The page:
T-Mobile has released its official response to the G2 "rootkit" controversy with a very short press release.  It doesn't really say anything the development community hasn't already figured out -- the G2 was built in a way that provides a safety rollback in case the system gets corrupted.  The response does state that it's a software issue, and the buck was passed along to HTC.  You can read the mini-presser after the break, but one question I feel a need to ask -- if the "subset of highly technical users who may want to modify and re-engineer their devices at the code level" is so small, why spend the money to prevent them from owning the hardware they paid $499.99 plus taxes for? 

In the interest of being fair and balanced (and a little smarmy) I'll also present the response of one highly respected member of the Android development community:

Seriously, @HTC @TMobile your little G2 "omg no hackers" thing is a joke, we're very close. Just need kernel source, GPL ring a bell?

The G2 is a great phone.  In fact, I think it's the best Android phone I've ever used.  T-Mobile customer care went above and beyond to help me get everything switched over.   Don't make me regret buying it. [T-Mobile, @ChrisSoyars]

Code Level Modifications to the G2

Bellevue, Wash. — Oct. 7, 2010 As pioneers in Android-powered mobile devices, T-Mobile and HTC strive to support innovation. The T-Mobile G2 is a powerful and highly customizable Android-powered smartphone, which customers can personalize and make their own, from the look of their home screen to adding their favorite applications and more.

The HTC software implementation on the G2 stores some components in read-only memory as a security measure to prevent key operating system software from becoming corrupted and rendering the device inoperable. There is a small subset of highly technical users who may want to modify and re-engineer their devices at the code level, known as “rooting,” but a side effect of HTC’s security measure is that these modifications are temporary and cannot be saved to permanent memory. As a result the original code is restored.


There are 22 comments

Hacking is what makes android so awesome! I really hope this ain't the new trend

jeffy1988 says:

"...which customers can personalize and make their own, from the look of their home screen to adding their favorite applications and more."

So in other words, we can change the wallpaper, launcher, and install programs. Woohoo.

StuRoid says:

What are the chances that the Desire Z won't have this same issue? I mean the G2 comes with 4Gbs and some of that is locked up with this whole safety thing and the Desire Z only comes with 1.5/2Gbs (advertised amount anyway).....or do you think it is the exact same hardware and HTC are just keeping quiet saying it only has less and the the rest will not be accessible?

eyesparky says:

HTC should really bear in mind that the reason they have a really strong developer community is the previously relatively open access to their devices. Surly, having a vibrant developer community with an affinity for your product range is priceless in the competitive mobile phone arena.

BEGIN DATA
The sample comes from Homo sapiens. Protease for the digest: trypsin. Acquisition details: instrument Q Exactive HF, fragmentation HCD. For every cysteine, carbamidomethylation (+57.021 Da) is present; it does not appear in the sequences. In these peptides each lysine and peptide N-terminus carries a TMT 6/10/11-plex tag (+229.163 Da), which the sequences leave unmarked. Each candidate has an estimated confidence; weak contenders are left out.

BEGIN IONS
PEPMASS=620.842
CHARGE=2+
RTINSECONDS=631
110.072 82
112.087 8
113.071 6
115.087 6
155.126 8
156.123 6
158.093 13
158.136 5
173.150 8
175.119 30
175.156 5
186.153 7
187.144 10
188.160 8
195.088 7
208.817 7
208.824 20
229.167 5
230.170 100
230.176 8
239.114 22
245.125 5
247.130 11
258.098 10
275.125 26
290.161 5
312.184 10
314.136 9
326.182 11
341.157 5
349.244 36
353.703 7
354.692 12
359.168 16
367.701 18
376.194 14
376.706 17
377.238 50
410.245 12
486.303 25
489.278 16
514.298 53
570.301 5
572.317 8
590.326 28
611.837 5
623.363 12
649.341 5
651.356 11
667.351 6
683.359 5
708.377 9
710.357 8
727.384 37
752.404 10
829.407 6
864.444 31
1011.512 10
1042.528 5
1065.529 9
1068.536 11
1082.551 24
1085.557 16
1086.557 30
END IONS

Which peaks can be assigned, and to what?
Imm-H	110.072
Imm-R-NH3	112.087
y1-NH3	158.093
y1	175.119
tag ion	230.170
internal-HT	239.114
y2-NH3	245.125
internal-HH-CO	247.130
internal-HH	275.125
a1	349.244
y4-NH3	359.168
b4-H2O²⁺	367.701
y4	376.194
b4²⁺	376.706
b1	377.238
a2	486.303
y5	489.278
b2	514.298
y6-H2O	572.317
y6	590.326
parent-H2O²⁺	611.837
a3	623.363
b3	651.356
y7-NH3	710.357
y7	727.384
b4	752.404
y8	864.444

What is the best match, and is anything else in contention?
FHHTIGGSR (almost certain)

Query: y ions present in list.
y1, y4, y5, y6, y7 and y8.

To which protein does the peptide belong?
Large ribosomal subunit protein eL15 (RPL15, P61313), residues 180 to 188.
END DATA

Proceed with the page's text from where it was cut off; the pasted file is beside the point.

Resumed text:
eahinrichsen says:

I don't understand what HTC and T-Mo think they have to lose by allowing rooting. They are correct when they say that the subset of users who will want to root their phones is very small relative to the entire user base of HTC Android phones. The development community is a creative minority that is very vocal on the internet, and I'm sure that the free advertising that these companies got from the dev community singing Android's and HTC's praises in the past far outweighs the amount of money they stand to lose from the lack of carrier-specific apps and services.

icebike says:

Who instigated this? And why?

You might expect this if Verizon was involved, but TMobile?

This leaves me wondering if HTC has been eating a lot of warranty returns from hacked phones or something.

Jerry, in your rush to get this published you failed to mention exactly what is stored in protected memory and what effect it has on rooting the phone.

Spork1673 says:

just a matter of time before its cracked

hfm says:

T-Mobile is definitely correct about the market share of people who would bother modding and rooting. Hell I'm extremely technical and I could care less, I just don't have the time or energy to do it because it's possible. My guess is that this OS rebuild will actually end up being a benefit for a some of T-Mo's customers that don't even know what modding a phone is or why they would care.
G2 is a fantastic device, I'm loving it. On the other hand my wife's mytouch slide, that thing needs an overhaul on the software side. There's a worthwhile example of a phone that needed hacking. G2.. not so much (just my opinion as I could care less about tethering and I happen to really dig stock froyo).

Rest easy friends.. This will get worked around by the community. If I remember correctly, EVERY phone that has come along has had to wait for the few highly competent individuals to make it possible for the rest of the interested community to be able to hack their phone. This is absolutely no different than usual.

CrAZ#AC says:

Didn't really need to hear this on top of all of the laundry list of issues folks are reporting. VERY glad I didn't rush out to buy this phone.

hfm says:

The only other issue I've heard is people complaining about using the phone upside down (aka hinge issue). What's the rest of the list?

Smalls says:

Actually I think it was a smart idea, but be as it may there are good and bad sides to it.

The good side: It protects the consumer as the average consumer may accidentally ruin core operating system files. Basically, instead of sending it in to be repaired (or replaced more than likely if it was a software matter) it fixes it by itself.